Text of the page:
The extraordinary decision by an Italian judge to order the arrest of 13 people linked to the Central Intelligence Agency on charges of kidnapping a terrorism suspect here dramatizes a growing rift between American counterterrorism officials and their counterparts in Europe.
European counterterrorism officials have pursued a policy of building criminal cases against terrorism suspects through surveillance, wire-taps, detective work and the criminal justice system. The United States, however, has frequently used other means since Sept. 11, 2001, including renditions - abducting terror suspects from foreign countries and transporting them for questioning to third countries, some of which are known to use torture.
[. . .]
When the Italians began investigating, they said, they were startled to find evidence that some of the C.I.A. officers who had been helping them investigate Mr. Nasr were involved in his abduction.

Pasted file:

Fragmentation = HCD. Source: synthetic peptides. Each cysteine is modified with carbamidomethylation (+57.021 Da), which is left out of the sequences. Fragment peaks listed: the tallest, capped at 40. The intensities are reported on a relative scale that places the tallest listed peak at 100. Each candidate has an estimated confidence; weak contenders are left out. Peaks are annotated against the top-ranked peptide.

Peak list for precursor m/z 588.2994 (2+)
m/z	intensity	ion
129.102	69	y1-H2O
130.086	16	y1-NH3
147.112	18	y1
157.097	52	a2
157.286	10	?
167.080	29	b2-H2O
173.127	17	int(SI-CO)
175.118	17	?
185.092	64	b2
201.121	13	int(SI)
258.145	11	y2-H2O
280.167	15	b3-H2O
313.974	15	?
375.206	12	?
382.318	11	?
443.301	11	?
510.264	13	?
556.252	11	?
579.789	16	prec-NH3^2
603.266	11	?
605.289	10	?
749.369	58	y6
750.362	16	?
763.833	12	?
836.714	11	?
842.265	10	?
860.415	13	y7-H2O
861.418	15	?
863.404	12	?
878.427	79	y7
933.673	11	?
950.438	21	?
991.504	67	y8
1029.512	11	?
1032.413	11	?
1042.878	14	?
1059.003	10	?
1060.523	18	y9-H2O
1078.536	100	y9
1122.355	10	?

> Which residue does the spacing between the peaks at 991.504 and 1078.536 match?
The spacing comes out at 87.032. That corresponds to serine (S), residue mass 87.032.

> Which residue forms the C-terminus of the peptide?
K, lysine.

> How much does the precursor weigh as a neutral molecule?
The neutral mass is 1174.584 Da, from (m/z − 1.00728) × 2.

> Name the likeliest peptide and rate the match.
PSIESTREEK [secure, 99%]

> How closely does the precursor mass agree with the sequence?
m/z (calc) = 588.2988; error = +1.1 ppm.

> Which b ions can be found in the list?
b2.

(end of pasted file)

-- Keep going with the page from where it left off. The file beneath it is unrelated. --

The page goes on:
"We do feel quite betrayed that this operation was carried out in our city," a senior Italian investigator said. "We supplied them information about Abu Omar, and then they used that information against us, undermining an entire operation against his terrorist network."
The above is from Stephen Grey and Don Van Natta, Jr.'s "In Italy, Anger at U.S. Tactics Colors Spy Case" from this morning's New York Times. This is a follow up to their report yesterday "13 With The C.I.A. Sought By Italy In A Kidnapping" (see yesterday morning's entry for link).
Also note that Don Van Natta, Jr. is credited in yesterday's entry as "Don Van Natta." Today the "Jr." is added. He was billed without yesterday (by the paper, we've got Saturday's paper in front of us) so there will be no correction to that.
We (this entry done by Ava and C.I.) will also note that the paper's finally moved away from qualifiers with regards to rendention. This is a strong story and one worth reading.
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